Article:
When I read or hear the word “meditation”, I and maybe you picture a person seated, cross-legged on top of a mountain under a clear blue sky, with evergreen trees cascading the landscape. Fresh air surrounds the person; they close their eyes and breathe in the clean, cool air in complete silence. As that person descends the mountain, we picture the person with a clear mind and becoming a “new” person.
Meditation is not about changing “who you are”, to better oneself, or to become a new person; it is an act of bringing awareness to a person’s sense of self. Practicing meditation can decrease stress and can alleviate mind clutter, producing clarity. It opens a path for us to see and identify core beliefs that we can change. The act of meditation is a form of training for the mind to pay attention. Through meditation, we can bring the brain to a mindful state that allows us to pay attention without judgement.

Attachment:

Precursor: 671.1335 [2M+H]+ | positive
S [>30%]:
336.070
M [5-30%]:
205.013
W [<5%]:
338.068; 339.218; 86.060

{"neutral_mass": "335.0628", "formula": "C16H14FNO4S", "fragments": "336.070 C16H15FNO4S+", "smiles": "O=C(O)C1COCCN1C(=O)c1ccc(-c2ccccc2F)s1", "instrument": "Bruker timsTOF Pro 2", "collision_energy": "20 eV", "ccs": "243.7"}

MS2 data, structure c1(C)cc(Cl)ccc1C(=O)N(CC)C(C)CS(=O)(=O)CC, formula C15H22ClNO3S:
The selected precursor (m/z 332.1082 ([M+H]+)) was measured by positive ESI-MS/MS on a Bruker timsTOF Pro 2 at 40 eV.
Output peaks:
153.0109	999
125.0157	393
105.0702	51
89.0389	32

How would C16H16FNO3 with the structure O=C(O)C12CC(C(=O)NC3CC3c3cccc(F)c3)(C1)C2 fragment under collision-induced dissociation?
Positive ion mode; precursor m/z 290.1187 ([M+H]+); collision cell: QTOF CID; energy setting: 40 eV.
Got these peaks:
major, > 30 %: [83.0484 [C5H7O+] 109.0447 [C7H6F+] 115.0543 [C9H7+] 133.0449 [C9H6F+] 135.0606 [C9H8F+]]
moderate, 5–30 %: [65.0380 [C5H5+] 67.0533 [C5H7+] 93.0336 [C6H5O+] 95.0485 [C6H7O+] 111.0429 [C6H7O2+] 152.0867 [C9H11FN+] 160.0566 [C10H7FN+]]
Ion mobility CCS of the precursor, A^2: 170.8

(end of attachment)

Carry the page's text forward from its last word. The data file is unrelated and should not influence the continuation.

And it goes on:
We can practice meditation on top of a mountain, but in reality, we can meditate anywhere, anytime. There are different forms and ways of meditation: walking meditations, nature walks or runs, video, audio, during and after a yoga practice, seated, body scans, and many more ways that may be specific and special to an individual. End result, we gain an awareness of one’s self, thoughts, feelings, emotions, and environment.
Meditation can be a useful practice to bring us into the now before starting a day, a meeting, a lecture, a task. Along with mediation, journaling is also a useful tool to bring our thoughts, feelings, memories, and sensations down to paper. Meditation is a tool for self-care.
Here are a few links of audio and video meditations: